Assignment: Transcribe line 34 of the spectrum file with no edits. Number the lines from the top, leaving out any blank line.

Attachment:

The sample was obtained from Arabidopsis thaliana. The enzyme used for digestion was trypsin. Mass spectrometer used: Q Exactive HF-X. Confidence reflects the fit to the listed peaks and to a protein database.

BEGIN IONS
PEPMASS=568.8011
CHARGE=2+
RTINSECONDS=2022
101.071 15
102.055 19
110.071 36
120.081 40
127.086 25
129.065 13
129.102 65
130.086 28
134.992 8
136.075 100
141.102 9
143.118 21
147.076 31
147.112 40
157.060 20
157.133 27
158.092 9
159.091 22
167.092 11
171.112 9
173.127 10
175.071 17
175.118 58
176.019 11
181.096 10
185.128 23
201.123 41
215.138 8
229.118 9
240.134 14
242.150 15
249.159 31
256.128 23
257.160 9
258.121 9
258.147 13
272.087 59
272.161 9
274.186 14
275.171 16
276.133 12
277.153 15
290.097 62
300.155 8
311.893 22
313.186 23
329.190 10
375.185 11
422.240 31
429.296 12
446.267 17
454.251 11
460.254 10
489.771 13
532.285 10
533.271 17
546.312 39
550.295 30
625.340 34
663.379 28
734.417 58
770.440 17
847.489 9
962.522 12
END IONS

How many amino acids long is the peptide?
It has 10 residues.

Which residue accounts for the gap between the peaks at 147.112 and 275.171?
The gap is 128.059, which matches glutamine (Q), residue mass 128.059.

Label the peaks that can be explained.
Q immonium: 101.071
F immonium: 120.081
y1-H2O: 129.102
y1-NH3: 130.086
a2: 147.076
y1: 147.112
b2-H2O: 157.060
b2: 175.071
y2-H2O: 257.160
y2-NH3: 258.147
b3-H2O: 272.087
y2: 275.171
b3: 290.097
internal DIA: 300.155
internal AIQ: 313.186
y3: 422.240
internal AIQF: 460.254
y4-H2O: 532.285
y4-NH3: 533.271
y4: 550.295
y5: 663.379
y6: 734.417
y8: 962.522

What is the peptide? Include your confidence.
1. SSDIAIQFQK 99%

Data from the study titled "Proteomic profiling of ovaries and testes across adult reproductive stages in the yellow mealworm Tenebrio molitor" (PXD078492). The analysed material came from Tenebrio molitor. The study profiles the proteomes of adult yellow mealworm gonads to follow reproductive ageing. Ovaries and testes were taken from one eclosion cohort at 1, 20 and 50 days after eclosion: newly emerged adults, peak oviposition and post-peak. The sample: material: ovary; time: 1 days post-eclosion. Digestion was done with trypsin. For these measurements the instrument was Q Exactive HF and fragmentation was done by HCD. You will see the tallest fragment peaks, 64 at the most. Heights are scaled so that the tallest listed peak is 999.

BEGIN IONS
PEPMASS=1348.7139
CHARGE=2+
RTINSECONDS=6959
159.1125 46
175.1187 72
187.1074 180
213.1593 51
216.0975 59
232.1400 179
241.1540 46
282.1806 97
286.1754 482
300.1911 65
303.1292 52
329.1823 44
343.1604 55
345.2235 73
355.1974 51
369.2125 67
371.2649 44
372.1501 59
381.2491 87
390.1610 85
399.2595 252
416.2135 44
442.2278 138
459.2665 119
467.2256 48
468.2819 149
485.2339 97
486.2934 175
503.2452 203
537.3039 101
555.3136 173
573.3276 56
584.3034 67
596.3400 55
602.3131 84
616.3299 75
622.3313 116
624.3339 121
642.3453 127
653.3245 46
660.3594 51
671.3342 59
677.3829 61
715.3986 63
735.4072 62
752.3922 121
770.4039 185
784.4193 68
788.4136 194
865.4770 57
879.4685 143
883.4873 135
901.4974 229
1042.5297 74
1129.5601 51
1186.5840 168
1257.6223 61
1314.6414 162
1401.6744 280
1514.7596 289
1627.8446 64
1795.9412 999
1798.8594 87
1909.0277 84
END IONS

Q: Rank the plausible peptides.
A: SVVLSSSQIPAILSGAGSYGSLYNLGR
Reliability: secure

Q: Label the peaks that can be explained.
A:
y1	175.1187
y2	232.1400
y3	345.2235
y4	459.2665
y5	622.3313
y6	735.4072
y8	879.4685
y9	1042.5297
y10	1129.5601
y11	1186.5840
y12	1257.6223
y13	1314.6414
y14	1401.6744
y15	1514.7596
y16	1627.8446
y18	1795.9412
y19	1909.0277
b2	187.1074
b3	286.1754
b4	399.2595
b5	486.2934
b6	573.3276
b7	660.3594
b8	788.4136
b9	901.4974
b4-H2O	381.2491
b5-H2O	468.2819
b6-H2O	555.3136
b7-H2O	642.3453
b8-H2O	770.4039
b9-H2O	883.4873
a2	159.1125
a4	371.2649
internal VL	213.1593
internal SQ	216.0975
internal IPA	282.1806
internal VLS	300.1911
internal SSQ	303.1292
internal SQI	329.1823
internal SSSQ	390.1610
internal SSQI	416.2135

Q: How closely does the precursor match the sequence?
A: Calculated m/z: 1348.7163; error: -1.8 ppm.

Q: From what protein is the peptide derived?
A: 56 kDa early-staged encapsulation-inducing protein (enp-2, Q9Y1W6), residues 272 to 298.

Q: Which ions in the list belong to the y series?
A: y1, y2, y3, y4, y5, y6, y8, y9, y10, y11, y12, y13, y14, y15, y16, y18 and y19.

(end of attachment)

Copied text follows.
229.118 9